Gaber's death cast a pall over Williams' news conference detailing two years of work by a county investigating grand jury that heard from 20 witnesses, and examined about 360 documents and exhibits.
Williams said the probe showed that "my office will not give lawyers who commit white-collar crimes a free pass."
Moments later, Williams offered condolences to Gaber's family, including his wife and two young daughters.
Before Gaber's death, the grand jury recommended that prosecutors charge him with fraud, conspiracy, operating a corrupt organization, and related counts, Williams said. The 45 others face similar charges.
Marc Neff, the defense lawyer who represented Gaber in the fraud probe, said he knew Gaber for 30 years and considered him a friend. Neff called Gaber's death a tragedy.
"This case itself was basically a small part of his practice, and we were preparing to defend this case at trial," Neff said.
"Unfortunately, he leaves behind a lovely wife and two young children who are saddled with this loss."
While the investigation was underway, $700,000 in Gaber's bank accounts was frozen, prosecutors say.
Neff said he had persuaded a judge to unfreeze some of Gaber's accounts, most containing money escrowed for legitimate accident claimants.
Assistant District Attorney Linda Montag said about $392,000 of Gaber's money remained frozen.
According to the 46-page grand jury presentment, in early 2010 the District Attorney's Office began getting information from insurance companies and city residents about a "pattern of similar slip-and-falls" in which the purported victims had Gaber as their lawyer.
Gaber allegedly hired "runners" for the scheme, people who got $100 to $500 for each bogus claim they brought to his office. Some runners referred as many as 50 cases over a three-year period, the grand jury said.
It was the runner's job to find a victim - sometimes a homeless person or low-level street criminal - to fake or claim a slip-and-fall, go to a doctor or emergency room, and file a police report. The runner also acted as a "witness" to the fake accident.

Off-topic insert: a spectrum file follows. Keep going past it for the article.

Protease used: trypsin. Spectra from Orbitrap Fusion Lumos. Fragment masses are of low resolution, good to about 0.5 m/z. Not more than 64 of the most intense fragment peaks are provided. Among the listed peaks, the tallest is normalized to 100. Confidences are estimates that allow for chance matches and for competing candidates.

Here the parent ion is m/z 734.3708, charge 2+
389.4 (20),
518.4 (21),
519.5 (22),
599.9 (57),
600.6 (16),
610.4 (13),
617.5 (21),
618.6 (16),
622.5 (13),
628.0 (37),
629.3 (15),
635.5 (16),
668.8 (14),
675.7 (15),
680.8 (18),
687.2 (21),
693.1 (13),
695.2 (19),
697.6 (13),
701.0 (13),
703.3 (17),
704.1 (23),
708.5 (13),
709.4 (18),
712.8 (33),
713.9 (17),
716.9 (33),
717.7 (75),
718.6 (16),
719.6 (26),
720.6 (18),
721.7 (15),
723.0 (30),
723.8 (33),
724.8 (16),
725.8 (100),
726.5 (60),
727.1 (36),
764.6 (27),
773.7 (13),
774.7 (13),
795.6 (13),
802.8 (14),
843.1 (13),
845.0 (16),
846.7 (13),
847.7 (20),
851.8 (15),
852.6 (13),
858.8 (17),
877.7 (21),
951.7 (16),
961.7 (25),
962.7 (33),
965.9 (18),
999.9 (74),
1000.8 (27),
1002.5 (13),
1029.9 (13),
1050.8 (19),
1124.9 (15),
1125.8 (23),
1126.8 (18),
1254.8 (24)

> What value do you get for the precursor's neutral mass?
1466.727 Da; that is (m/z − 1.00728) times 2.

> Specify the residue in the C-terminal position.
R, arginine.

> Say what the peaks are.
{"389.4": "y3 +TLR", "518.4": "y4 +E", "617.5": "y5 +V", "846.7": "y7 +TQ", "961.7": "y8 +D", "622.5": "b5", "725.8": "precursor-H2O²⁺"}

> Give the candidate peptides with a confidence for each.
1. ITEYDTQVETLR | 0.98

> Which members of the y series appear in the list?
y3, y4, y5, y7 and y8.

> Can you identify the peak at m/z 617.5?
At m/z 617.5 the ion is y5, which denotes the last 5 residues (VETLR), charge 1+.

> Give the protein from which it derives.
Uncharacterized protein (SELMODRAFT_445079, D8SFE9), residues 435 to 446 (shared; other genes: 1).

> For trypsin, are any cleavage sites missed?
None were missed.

Williams said all the injuries complained of were "soft-tissue injuries. None involved broken bones." Soft-tissue injuries are difficult to disprove because the pain is subjective and reported by the patient. Williams said no doctors were implicated in the scheme.
The grand jury said Gaber contacted the insurance company covering the property where the accident occurred and negotiated a settlement. He took 40 percent of the settlement as his fee, paid off any medical bills, and gave the rest to the purported victim, the panel said.
According to the grand jury presentment, Gaber's law office received 1,151 insurance-claim settlement checks, totaling almost $18.2 million, between January 2009 and April 2013. Based on his standard fee, Gaber would have kept about $7 million, the grand jury said.
Montag said her office's Insurance Fraud Unit was helped by the insurance companies and the industry's National Insurance Crime Bureau.
Montag said the investigation also got valuable help from city homeowners and neighborhood groups. One group in the 1900 block of Catherine Street in South Philadelphia provided letters written to Gaber in 2009 and 2010 by homeowners complaining about slip-and-fall claims there handled by Gaber.
Montag said the cases of 22 of the 46 people charged in the fraud scheme have been resolved: 15 in guilty pleas, four in pretrial disposition programs for first-offenders, and three pending guilty pleas.
Arrest warrants are out for the remaining 23 defendants, Montag said.